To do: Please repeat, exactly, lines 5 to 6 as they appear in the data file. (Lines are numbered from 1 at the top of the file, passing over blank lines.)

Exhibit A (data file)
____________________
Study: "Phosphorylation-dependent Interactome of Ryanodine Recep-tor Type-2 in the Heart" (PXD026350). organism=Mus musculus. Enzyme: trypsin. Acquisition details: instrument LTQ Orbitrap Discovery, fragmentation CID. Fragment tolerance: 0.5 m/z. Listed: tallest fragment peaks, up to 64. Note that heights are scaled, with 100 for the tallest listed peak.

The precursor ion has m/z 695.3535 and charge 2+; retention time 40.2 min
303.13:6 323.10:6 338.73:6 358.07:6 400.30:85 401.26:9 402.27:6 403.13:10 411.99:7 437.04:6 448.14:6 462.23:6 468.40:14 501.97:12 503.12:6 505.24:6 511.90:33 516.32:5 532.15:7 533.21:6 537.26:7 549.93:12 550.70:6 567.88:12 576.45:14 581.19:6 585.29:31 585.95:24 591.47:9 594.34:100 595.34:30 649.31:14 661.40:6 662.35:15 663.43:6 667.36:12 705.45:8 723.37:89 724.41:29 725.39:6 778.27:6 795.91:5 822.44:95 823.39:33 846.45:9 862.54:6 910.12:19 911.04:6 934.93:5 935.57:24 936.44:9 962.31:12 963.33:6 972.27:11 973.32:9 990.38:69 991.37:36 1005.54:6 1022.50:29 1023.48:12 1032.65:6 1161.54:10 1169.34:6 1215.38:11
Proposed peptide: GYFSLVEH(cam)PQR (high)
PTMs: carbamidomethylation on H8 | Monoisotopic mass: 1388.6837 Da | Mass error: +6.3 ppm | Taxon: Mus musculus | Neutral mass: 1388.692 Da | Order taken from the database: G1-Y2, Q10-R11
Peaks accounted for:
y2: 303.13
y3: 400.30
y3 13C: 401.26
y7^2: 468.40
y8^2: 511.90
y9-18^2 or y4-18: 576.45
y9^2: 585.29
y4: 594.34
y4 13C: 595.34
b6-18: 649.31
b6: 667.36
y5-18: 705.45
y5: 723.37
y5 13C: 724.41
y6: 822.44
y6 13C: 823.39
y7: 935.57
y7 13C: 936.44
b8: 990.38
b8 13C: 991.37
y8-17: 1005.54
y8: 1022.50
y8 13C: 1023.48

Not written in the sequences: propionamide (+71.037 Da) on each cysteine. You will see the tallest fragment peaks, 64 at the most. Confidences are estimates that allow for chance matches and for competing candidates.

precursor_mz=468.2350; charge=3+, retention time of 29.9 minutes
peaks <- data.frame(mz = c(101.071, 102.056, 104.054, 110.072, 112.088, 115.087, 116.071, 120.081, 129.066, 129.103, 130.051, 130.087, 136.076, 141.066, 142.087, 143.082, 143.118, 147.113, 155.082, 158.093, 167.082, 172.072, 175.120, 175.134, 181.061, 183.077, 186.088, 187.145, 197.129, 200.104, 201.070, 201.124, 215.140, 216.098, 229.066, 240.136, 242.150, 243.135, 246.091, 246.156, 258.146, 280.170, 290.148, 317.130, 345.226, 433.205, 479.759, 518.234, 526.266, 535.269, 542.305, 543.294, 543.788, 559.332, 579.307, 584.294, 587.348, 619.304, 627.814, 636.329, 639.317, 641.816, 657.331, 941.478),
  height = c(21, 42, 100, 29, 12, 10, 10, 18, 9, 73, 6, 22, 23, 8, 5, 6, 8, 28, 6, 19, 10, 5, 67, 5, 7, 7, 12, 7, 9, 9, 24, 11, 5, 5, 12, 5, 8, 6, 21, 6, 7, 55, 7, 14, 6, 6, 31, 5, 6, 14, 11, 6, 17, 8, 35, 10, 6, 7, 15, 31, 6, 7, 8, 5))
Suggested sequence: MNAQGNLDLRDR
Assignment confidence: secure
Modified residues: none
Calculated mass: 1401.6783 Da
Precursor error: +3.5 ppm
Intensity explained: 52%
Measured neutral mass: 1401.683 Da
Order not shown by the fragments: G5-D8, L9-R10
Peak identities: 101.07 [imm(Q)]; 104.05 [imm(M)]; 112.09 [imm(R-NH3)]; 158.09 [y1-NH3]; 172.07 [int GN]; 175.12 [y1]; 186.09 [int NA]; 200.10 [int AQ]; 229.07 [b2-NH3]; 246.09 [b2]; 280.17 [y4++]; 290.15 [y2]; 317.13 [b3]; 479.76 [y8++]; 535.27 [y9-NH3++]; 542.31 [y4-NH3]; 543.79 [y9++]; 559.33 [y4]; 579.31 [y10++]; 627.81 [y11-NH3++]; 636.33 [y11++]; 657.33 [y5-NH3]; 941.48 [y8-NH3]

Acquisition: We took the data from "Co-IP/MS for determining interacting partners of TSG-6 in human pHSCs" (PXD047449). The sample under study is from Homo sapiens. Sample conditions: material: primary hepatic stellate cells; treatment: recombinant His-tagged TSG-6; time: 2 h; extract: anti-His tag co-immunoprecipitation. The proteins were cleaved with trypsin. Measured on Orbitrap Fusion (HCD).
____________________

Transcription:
PTMs: carbamidomethylation on H8 | Monoisotopic mass: 1388.6837 Da | Mass error: +6.3 ppm | Taxon: Mus musculus | Neutral mass: 1388.692 Da | Order taken from the database: G1-Y2, Q10-R11
Peaks accounted for: